Dr. Stephenson recommends regular check-ups every six months for all children including an exam, cleaning and any necessary x-rays in order to help prevent dental decay. Creating a preventive dental routine early can ensure a lifetime of healthy smiles for your child.

Digital X-Rays

Dental x-rays are safe; however they do require very low levels of radiation. We only take x-rays when necessary and we use the latest technology with digital x-rays to minimize radiation exposure. A full series of 18 dental X-rays has 20 times less radiation than one year of normal background radiation from the environment. The 4 bitewing X-rays taken during dental check-ups have 79 times less radiation than a year of normal background radiation. To further minimize radiation exposure, we use a leaded apron and collar shield to protect your body.

Exams

New Patients are always welcome in our family dental practice! Even if it’s been awhile since you have seen a dentist, it’s never too late to get back on track to having a healthy, beautiful smile.

At your initial visit in our office, we usually recommend a complete, comprehensive examination. This is a thorough examination of your gum tissue and teeth. All surfaces of your teeth will be checked for any sign of problems including decay or fracture. Dr. Stephenson will also check your existing dental restorations such as crowns and fillings to make sure they are not in need of replacement. During the exam, Dr. Stephenson will perform an oral cancer screening to check the lips, throat, tongue and gum tissue for any sign of oral cancer. Your gums and bone around the teeth will also be checked for any sign of disease. Dr. Stephenson is able to give you solutions for all of your dental needs and options for any necessary treatment.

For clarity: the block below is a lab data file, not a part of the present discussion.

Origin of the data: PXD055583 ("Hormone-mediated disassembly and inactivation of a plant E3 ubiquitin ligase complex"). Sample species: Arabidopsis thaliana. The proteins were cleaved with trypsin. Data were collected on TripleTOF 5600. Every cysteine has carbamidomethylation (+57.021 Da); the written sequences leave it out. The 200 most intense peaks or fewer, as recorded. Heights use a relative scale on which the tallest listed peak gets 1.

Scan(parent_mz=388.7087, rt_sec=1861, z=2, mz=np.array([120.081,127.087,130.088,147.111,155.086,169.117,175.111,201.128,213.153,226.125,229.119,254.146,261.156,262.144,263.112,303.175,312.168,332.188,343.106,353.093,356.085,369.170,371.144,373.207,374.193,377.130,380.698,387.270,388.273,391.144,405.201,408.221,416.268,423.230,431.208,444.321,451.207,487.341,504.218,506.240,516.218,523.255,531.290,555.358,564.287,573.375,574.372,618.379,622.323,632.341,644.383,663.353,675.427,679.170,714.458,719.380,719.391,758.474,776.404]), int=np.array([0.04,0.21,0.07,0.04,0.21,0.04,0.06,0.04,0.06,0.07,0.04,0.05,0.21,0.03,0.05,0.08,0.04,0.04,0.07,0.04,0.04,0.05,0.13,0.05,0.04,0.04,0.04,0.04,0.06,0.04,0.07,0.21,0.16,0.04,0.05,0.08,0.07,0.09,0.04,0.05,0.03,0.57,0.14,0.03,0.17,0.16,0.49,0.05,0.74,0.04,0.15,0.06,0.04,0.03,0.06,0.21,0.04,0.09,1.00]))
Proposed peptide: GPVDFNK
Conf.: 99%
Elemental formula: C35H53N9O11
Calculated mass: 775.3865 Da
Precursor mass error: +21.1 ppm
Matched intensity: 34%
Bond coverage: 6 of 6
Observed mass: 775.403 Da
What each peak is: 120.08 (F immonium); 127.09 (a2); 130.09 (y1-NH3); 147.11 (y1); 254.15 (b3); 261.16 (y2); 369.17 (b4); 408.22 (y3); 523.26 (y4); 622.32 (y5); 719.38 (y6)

Sealants

    Preventing Tooth Decay
  • 25% of children have had cavities before entering kindergarten
  • Sealants create a barrier to protect teeth from plaque and decay
  • Preventive procedures are the best way to prevent tooth decay

A sealant is a thin, plastic coating applied to the chewing surface of a tooth to prevent decay from forming. Although brushing and flossing can help remove food and plaque from the smooth surfaces of the teeth, it is difficult to reach all of the depressions and deep grooves. Sealants protect the vulnerable areas by sealing out plaque and food and acting as a barrier to prevent cavities. A sealant creates a smooth, easy to clean surface.

Sealants are often recommended for children and teenagers because they are more prone to decay in the deep grooves of their teeth early in life. Most dental decay starts in these deep grooves because they are difficult to clean.

The procedure for applying sealants takes only a couple of minutes per tooth. The sealant material is a thin plastic applied to the chewing surfaces of the back teeth where decay occurs most often. It is carefully painted onto the enamel surface to cover the deep grooves or depressions. A special curing light is used to harden the sealant material, bonding it to the tooth. As long as it remains intact, it will protect against decay. Sealants are very durable and can last for years, but need to be checked for wear and chipping at regular dental visits. They may need to be replaced after several years.